The Talos Principle’s Demo Will Test Your Humanity

You can now play a slice from The Talos Principle for free, if you like. Which I think you should, because a philosophical first-person puzzler from the makers of Serious Sam that seems genuinely awesome is as rare as a kirin in France. Editorial overlord John Walker says that The Talos Principle is a “surprising new direction” for Croteam. Gone are the guns, the manic humor. In their stead stands writing from Jonas Kyratzes and FTL’s Tom Jubert, neither of whom seem to be very frantic nor very frivolous. The “public test” will let you explore “four increasingly difficult complete puzzle levels.” Why? Because the developers want to use you and thousands like you for their additional stress and compatibility testing.

Why should you play this? Because it involves traversing a mysterious island in pursuit of answers to an omnipotent voice’s cryptic designs. This is also a game that questions your similarities to a frog. It checks to see if you’re human. It investigates you, even as you’re investigating it. Additionally, the game presents you the option to sift through consoles for metaphysical discussion and academic literature on ontological philosophy. Honestly. Just look at that.

Look at that. Is that not charming? Does it not make you want to break out the hipster scarf and the black-rimmed glasses, the old books on Greek poetry and the contemporary science manuals?


  1. Jim Rossignol says:

    This does seem like a fascinating prospect. PUTTING ON MY GAME SUIT RIGHT NOW.

  2. Monggerel says:

    Nah, I says it’s all just smokes and fancy mirrors.

  3. UncleLou says:

    Looks great, although the design of the floating whasitsface, the cubes and all sorts of other devices steps quite a bit over the Portal homage line and firmly into plagiarism territory.

  4. Shazbut says:

    I used to wish games would get philosophical until I realised that I only wanted them to be so on my terms. That second screenshot implies you’re encouraged to think / look deeply and then states some assumptions as fact. Presumably there isn’t scope to challenge or clarify definitions of “conscious” and “alive” in the game. It seems that if games go down the road of wanting the player to think in this way, eventually they have to stop at a shallower level than you otherwise there won’t even be space to have a game or tell any kind of story, and I think that’s only going to be frustrating.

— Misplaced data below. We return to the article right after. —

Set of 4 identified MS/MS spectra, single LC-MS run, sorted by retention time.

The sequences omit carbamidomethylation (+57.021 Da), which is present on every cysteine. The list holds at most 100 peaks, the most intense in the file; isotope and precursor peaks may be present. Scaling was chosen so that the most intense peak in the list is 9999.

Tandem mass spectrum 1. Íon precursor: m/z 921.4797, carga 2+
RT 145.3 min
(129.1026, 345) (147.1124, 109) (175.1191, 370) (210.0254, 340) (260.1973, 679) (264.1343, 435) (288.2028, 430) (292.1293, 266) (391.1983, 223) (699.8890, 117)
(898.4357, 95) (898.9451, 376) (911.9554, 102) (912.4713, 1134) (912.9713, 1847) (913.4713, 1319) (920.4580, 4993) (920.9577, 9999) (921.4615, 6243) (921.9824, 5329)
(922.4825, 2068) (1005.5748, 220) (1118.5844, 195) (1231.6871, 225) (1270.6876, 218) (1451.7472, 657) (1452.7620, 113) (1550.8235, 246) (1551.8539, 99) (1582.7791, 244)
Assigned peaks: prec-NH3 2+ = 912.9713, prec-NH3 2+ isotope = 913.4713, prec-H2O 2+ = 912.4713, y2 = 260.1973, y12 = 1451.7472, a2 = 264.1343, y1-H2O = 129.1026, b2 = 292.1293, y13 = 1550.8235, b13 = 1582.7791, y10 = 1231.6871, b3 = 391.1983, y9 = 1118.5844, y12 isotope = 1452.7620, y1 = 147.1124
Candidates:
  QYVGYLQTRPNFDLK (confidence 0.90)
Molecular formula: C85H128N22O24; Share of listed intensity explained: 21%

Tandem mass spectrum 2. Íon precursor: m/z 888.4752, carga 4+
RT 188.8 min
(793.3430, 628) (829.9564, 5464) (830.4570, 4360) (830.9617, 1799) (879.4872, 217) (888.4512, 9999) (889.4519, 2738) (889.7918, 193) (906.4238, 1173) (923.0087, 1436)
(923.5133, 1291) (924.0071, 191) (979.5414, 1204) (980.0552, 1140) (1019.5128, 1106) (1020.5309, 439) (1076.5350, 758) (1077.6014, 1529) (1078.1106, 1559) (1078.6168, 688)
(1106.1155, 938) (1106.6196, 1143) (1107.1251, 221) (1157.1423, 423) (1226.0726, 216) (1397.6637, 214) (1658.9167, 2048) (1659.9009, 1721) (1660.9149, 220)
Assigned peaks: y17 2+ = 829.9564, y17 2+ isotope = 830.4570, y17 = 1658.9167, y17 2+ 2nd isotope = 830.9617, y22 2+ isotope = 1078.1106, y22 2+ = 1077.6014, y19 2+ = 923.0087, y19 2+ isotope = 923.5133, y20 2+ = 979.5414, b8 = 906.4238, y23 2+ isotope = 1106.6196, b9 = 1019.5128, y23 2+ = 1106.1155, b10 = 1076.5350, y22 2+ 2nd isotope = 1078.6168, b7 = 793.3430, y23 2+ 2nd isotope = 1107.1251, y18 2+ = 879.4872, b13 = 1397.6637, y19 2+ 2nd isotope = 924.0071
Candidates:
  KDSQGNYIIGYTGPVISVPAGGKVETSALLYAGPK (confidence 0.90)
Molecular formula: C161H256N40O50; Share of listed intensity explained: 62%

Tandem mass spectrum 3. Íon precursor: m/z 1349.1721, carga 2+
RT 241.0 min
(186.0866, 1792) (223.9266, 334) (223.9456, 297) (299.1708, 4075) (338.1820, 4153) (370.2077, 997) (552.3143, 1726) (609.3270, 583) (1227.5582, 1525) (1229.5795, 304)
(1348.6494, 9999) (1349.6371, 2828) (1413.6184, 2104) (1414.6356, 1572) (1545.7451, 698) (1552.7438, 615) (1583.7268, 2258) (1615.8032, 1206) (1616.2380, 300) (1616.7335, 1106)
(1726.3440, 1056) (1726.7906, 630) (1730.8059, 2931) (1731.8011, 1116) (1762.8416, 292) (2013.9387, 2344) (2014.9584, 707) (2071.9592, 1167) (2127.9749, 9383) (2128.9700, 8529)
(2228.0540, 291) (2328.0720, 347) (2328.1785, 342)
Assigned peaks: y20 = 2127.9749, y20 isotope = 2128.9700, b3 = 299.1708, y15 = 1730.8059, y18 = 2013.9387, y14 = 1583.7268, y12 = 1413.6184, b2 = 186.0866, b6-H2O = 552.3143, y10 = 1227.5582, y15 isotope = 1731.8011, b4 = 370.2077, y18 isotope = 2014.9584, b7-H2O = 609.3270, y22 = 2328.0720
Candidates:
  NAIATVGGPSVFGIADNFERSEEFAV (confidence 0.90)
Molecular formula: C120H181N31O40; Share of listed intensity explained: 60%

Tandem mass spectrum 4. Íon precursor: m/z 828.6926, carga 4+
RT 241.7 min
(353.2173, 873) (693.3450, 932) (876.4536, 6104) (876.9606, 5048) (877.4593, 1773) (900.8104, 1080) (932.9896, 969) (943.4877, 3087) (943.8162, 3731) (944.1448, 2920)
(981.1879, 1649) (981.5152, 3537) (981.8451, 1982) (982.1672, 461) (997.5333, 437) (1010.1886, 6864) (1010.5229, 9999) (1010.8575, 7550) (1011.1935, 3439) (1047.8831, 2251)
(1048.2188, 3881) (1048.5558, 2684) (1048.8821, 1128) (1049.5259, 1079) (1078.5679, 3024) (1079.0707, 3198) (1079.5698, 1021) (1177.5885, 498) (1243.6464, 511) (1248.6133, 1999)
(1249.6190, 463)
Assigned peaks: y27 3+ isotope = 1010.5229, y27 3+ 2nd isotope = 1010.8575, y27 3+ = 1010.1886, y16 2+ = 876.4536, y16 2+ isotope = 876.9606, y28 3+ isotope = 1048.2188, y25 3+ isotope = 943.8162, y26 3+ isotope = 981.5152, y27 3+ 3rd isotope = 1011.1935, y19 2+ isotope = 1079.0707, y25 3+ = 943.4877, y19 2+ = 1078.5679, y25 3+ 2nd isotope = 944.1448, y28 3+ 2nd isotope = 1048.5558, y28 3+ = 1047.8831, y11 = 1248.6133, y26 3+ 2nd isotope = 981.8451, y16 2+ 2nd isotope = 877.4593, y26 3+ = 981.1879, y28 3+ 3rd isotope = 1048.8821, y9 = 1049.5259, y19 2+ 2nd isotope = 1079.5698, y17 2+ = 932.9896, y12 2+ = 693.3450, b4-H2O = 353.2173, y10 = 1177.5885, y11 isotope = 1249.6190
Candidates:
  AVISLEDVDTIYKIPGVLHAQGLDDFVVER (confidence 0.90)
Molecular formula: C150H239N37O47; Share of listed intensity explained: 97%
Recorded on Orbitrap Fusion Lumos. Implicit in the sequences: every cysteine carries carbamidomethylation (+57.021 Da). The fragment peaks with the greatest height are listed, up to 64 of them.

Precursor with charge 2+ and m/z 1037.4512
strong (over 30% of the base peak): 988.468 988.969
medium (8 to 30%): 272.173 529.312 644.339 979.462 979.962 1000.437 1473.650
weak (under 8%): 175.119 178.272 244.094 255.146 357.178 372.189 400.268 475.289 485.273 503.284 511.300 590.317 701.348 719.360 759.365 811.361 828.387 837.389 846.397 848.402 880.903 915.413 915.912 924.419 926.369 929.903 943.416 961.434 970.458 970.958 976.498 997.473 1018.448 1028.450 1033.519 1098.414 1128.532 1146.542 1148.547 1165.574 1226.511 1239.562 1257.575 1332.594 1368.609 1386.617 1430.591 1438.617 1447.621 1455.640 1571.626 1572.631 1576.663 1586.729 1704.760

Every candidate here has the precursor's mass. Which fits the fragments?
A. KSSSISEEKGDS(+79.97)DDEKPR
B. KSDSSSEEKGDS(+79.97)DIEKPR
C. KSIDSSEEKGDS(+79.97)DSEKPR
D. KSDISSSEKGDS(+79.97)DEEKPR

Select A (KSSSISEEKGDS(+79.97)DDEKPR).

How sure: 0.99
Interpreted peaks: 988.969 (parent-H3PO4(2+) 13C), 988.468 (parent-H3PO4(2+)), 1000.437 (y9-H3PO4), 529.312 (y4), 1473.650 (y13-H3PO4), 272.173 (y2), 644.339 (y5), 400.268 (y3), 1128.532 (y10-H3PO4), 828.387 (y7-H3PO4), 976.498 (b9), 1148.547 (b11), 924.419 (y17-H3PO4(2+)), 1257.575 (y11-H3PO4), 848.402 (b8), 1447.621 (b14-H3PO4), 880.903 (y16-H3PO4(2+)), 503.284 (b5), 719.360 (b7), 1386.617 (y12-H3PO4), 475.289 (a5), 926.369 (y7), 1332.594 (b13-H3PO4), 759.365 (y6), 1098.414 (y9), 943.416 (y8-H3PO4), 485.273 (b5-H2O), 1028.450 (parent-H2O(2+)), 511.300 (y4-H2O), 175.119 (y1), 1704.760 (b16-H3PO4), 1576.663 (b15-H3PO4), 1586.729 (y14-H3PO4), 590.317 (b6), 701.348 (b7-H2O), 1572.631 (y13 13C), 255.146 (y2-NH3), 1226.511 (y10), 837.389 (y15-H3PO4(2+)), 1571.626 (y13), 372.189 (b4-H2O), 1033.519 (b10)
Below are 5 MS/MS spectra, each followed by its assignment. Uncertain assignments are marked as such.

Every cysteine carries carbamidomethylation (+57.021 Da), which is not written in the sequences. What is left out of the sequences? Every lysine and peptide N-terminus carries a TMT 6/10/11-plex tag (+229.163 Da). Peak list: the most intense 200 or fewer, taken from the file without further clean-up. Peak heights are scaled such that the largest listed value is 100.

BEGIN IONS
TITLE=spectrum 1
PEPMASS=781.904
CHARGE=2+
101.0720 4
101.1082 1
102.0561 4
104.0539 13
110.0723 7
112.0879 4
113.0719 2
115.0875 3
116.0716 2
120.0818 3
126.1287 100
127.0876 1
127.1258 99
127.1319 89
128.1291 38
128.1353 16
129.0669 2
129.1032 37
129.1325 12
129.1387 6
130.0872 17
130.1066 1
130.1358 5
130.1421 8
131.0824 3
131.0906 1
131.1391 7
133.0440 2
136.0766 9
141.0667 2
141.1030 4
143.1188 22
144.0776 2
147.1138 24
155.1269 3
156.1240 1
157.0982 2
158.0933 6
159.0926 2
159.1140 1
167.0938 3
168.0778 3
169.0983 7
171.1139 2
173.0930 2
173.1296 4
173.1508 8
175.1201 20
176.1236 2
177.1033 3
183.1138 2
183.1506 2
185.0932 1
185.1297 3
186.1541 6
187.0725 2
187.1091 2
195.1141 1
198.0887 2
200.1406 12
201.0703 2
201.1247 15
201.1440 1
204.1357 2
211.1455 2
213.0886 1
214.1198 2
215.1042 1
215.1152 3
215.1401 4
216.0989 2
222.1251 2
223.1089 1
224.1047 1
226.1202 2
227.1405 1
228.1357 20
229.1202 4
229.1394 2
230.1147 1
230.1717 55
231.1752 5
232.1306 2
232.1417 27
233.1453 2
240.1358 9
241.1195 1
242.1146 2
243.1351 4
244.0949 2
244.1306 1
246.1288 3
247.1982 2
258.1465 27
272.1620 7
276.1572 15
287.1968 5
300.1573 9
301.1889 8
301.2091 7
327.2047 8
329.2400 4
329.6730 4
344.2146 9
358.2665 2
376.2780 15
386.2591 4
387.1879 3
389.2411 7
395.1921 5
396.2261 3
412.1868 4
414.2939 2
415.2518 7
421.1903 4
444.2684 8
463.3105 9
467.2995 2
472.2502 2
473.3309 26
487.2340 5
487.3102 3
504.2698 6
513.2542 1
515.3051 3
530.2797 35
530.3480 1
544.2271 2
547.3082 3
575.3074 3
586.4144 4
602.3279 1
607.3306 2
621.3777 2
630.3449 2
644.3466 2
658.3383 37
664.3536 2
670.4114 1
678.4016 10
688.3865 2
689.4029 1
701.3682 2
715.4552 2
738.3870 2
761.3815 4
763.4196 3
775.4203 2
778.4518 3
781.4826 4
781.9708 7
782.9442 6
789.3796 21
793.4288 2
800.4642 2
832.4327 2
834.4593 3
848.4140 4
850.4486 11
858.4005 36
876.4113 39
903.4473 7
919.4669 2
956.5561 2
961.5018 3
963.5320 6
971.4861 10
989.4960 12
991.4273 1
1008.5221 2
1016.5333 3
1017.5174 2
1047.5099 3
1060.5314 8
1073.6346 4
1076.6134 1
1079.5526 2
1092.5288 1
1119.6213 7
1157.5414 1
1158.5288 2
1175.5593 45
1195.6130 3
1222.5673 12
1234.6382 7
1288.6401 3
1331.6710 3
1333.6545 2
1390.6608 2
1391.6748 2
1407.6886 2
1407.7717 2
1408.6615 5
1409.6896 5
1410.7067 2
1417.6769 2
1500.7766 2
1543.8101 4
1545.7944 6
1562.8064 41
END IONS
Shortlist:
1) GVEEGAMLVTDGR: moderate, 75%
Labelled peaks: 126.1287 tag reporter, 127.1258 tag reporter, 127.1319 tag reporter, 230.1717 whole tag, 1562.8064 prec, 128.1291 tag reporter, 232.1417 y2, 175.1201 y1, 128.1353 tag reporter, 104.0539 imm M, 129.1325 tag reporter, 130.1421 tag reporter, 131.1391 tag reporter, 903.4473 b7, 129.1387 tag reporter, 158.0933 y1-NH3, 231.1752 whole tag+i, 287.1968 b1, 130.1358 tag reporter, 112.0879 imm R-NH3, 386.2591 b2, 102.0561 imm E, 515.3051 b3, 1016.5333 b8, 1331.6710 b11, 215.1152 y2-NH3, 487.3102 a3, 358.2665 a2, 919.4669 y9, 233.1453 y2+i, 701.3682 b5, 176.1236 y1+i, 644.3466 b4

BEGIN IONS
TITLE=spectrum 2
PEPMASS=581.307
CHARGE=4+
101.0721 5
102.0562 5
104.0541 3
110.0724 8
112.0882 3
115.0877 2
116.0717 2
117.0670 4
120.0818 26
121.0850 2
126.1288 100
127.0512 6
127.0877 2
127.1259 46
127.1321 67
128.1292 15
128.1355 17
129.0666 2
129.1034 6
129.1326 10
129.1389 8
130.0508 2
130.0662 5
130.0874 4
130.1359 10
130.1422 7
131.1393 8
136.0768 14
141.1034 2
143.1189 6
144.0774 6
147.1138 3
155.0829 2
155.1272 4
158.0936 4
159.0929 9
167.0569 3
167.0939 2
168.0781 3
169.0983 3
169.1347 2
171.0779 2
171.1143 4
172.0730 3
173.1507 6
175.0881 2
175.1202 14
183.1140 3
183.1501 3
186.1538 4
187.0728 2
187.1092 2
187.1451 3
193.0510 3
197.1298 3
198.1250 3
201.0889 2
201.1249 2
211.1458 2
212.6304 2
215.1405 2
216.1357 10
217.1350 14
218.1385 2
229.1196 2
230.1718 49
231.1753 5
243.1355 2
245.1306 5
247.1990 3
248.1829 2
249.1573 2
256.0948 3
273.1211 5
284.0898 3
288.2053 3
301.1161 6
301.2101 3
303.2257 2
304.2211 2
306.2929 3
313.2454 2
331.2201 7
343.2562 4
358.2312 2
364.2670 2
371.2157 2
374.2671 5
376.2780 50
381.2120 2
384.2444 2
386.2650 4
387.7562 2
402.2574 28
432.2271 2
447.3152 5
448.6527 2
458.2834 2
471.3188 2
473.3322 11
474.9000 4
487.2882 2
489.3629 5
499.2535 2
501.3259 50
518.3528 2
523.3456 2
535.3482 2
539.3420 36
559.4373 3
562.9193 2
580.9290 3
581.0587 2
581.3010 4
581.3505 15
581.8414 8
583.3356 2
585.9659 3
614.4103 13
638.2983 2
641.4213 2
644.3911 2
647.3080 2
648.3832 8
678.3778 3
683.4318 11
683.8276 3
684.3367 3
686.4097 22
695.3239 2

• willy359 says:

      Well, you do seem to be some kind of robot in this game, so you could wave away the philosophy by assuming that all your responses to these questions are pre-programmed anyway. As in reality, they are, by the game’s writers. How meta.

      Anyway, it’s a pretty impressive demo. The puzzles are easy, but hey, it’s level one. Looks great and runs slick on my antique computer. Will probably buy. Also: Thanks Croteam for remembering what a demo is. Why don’t games have these anymore?

    • JonasKyratzes says:

      What you’re seeing in the second screenshot is part of a debate; a discussion. The game isn’t trying to force ideas on you – but characters inside the game might be…

    • TJ says:

      ^^^ What Jonas said. In that frog dialogue it was John who claimed that frogs were conscious, and he was quite free to do otherwise. I would note, however, that there is broad academic consensus on frogs’ consciousness.

      “Presumably there isn’t scope to challenge or clarify definitions of “conscious” and “alive” in the game.” – This may prove to be a false presumption ;-)